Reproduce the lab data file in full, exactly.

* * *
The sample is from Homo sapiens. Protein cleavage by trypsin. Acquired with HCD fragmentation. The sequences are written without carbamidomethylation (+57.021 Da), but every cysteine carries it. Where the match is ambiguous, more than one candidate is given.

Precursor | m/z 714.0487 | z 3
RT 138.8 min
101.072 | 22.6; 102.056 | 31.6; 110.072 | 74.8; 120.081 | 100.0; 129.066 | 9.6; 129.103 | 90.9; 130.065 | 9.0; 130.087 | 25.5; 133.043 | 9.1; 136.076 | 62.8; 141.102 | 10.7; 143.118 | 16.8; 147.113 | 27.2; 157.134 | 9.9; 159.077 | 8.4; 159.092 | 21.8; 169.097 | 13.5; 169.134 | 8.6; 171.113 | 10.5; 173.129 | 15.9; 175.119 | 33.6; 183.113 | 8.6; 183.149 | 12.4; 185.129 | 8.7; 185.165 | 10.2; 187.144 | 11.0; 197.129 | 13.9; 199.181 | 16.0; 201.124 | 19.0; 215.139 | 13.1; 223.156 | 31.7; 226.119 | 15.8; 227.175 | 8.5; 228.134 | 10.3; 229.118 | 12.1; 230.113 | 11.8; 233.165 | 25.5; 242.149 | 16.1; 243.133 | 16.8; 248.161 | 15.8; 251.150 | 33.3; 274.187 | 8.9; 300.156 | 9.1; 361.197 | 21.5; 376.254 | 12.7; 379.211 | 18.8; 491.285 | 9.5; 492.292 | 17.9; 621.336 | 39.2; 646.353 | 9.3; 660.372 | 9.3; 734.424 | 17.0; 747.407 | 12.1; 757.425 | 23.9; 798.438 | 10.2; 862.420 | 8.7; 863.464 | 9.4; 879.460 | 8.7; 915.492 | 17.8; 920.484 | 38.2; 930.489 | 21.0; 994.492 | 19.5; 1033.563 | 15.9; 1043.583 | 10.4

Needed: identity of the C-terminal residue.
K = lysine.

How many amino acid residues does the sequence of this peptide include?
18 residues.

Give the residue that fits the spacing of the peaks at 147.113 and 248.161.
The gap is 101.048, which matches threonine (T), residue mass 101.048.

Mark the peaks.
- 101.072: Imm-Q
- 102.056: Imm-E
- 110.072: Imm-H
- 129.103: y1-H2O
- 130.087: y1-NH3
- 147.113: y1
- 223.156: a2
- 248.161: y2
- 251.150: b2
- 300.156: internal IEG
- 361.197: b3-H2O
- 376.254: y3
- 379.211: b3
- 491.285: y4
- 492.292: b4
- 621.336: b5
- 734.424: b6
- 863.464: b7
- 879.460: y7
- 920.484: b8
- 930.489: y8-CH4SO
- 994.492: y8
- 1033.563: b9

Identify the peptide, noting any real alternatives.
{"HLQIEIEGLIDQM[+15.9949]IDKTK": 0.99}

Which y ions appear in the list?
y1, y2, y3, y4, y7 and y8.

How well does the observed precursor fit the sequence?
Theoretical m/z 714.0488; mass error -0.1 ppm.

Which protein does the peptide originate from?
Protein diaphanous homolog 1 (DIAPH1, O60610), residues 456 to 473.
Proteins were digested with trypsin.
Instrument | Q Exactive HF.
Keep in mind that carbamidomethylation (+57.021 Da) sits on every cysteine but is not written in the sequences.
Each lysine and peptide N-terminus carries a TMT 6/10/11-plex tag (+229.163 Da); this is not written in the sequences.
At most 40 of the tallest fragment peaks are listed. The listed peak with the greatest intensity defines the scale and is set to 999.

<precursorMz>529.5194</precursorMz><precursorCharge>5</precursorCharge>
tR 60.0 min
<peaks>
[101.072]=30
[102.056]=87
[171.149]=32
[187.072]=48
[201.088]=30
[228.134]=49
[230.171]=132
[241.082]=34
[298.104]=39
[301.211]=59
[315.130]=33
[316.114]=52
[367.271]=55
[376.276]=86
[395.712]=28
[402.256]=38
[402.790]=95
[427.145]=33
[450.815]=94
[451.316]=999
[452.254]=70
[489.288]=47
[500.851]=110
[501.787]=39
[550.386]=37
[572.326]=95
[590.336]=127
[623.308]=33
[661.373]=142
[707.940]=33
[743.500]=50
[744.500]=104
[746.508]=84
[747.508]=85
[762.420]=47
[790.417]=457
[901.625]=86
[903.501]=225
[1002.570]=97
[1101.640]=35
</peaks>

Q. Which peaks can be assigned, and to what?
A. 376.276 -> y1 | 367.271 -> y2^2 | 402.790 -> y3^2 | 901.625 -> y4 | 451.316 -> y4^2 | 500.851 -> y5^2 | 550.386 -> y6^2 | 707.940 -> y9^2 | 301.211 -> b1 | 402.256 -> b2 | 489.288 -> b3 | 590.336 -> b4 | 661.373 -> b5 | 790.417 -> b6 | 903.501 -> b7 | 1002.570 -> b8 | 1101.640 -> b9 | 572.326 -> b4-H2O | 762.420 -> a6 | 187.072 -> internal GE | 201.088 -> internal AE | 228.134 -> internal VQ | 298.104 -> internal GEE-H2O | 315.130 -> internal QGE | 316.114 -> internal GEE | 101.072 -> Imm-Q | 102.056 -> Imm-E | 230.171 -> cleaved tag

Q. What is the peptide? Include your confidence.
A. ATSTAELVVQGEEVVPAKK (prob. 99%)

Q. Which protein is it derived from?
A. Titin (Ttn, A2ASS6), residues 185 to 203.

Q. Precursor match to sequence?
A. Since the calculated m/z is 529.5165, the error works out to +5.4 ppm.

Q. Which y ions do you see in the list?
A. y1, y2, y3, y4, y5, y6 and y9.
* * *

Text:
The sample is from Homo sapiens. Protein cleavage by trypsin. Acquired with HCD fragmentation. The sequences are written without carbamidomethylation (+57.021 Da), but every cysteine carries it. Where the match is ambiguous, more than one candidate is given.

Precursor | m/z 714.0487 | z 3
RT 138.8 min
101.072 | 22.6; 102.056 | 31.6; 110.072 | 74.8; 120.081 | 100.0; 129.066 | 9.6; 129.103 | 90.9; 130.065 | 9.0; 130.087 | 25.5; 133.043 | 9.1; 136.076 | 62.8; 141.102 | 10.7; 143.118 | 16.8; 147.113 | 27.2; 157.134 | 9.9; 159.077 | 8.4; 159.092 | 21.8; 169.097 | 13.5; 169.134 | 8.6; 171.113 | 10.5; 173.129 | 15.9; 175.119 | 33.6; 183.113 | 8.6; 183.149 | 12.4; 185.129 | 8.7; 185.165 | 10.2; 187.144 | 11.0; 197.129 | 13.9; 199.181 | 16.0; 201.124 | 19.0; 215.139 | 13.1; 223.156 | 31.7; 226.119 | 15.8; 227.175 | 8.5; 228.134 | 10.3; 229.118 | 12.1; 230.113 | 11.8; 233.165 | 25.5; 242.149 | 16.1; 243.133 | 16.8; 248.161 | 15.8; 251.150 | 33.3; 274.187 | 8.9; 300.156 | 9.1; 361.197 | 21.5; 376.254 | 12.7; 379.211 | 18.8; 491.285 | 9.5; 492.292 | 17.9; 621.336 | 39.2; 646.353 | 9.3; 660.372 | 9.3; 734.424 | 17.0; 747.407 | 12.1; 757.425 | 23.9; 798.438 | 10.2; 862.420 | 8.7; 863.464 | 9.4; 879.460 | 8.7; 915.492 | 17.8; 920.484 | 38.2; 930.489 | 21.0; 994.492 | 19.5; 1033.563 | 15.9; 1043.583 | 10.4

Needed: identity of the C-terminal residue.
K = lysine.

How many amino acid residues does the sequence of this peptide include?
18 residues.

Give the residue that fits the spacing of the peaks at 147.113 and 248.161.
The gap is 101.048, which matches threonine (T), residue mass 101.048.

Mark the peaks.
- 101.072: Imm-Q
- 102.056: Imm-E
- 110.072: Imm-H
- 129.103: y1-H2O
- 130.087: y1-NH3
- 147.113: y1
- 223.156: a2
- 248.161: y2
- 251.150: b2
- 300.156: internal IEG
- 361.197: b3-H2O
- 376.254: y3
- 379.211: b3
- 491.285: y4
- 492.292: b4
- 621.336: b5
- 734.424: b6
- 863.464: b7
- 879.460: y7
- 920.484: b8
- 930.489: y8-CH4SO
- 994.492: y8
- 1033.563: b9

Identify the peptide, noting any real alternatives.
{"HLQIEIEGLIDQM[+15.9949]IDKTK": 0.99}

Which y ions appear in the list?
y1, y2, y3, y4, y7 and y8.

How well does the observed precursor fit the sequence?
Theoretical m/z 714.0488; mass error -0.1 ppm.

Which protein does the peptide originate from?
Protein diaphanous homolog 1 (DIAPH1, O60610), residues 456 to 473.
Proteins were digested with trypsin.
Instrument | Q Exactive HF.
Keep in mind that carbamidomethylation (+57.021 Da) sits on every cysteine but is not written in the sequences.
Each lysine and peptide N-terminus carries a TMT 6/10/11-plex tag (+229.163 Da); this is not written in the sequences.
At most 40 of the tallest fragment peaks are listed. The listed peak with the greatest intensity defines the scale and is set to 999.

<precursorMz>529.5194</precursorMz><precursorCharge>5</precursorCharge>
tR 60.0 min
<peaks>
[101.072]=30
[102.056]=87
[171.149]=32
[187.072]=48
[201.088]=30
[228.134]=49
[230.171]=132
[241.082]=34
[298.104]=39
[301.211]=59
[315.130]=33
[316.114]=52
[367.271]=55
[376.276]=86
[395.712]=28
[402.256]=38
[402.790]=95
[427.145]=33
[450.815]=94
[451.316]=999
[452.254]=70
[489.288]=47
[500.851]=110
[501.787]=39
[550.386]=37
[572.326]=95
[590.336]=127
[623.308]=33
[661.373]=142
[707.940]=33
[743.500]=50
[744.500]=104
[746.508]=84
[747.508]=85
[762.420]=47
[790.417]=457
[901.625]=86
[903.501]=225
[1002.570]=97
[1101.640]=35
</peaks>

Q. Which peaks can be assigned, and to what?
A. 376.276 -> y1 | 367.271 -> y2^2 | 402.790 -> y3^2 | 901.625 -> y4 | 451.316 -> y4^2 | 500.851 -> y5^2 | 550.386 -> y6^2 | 707.940 -> y9^2 | 301.211 -> b1 | 402.256 -> b2 | 489.288 -> b3 | 590.336 -> b4 | 661.373 -> b5 | 790.417 -> b6 | 903.501 -> b7 | 1002.570 -> b8 | 1101.640 -> b9 | 572.326 -> b4-H2O | 762.420 -> a6 | 187.072 -> internal GE | 201.088 -> internal AE | 228.134 -> internal VQ | 298.104 -> internal GEE-H2O | 315.130 -> internal QGE | 316.114 -> internal GEE | 101.072 -> Imm-Q | 102.056 -> Imm-E | 230.171 -> cleaved tag

Q. What is the peptide? Include your confidence.
A. ATSTAELVVQGEEVVPAKK (prob. 99%)

Q. Which protein is it derived from?
A. Titin (Ttn, A2ASS6), residues 185 to 203.

Q. Precursor match to sequence?
A. Since the calculated m/z is 529.5165, the error works out to +5.4 ppm.

Q. Which y ions do you see in the list?
A. y1, y2, y3, y4, y5, y6 and y9.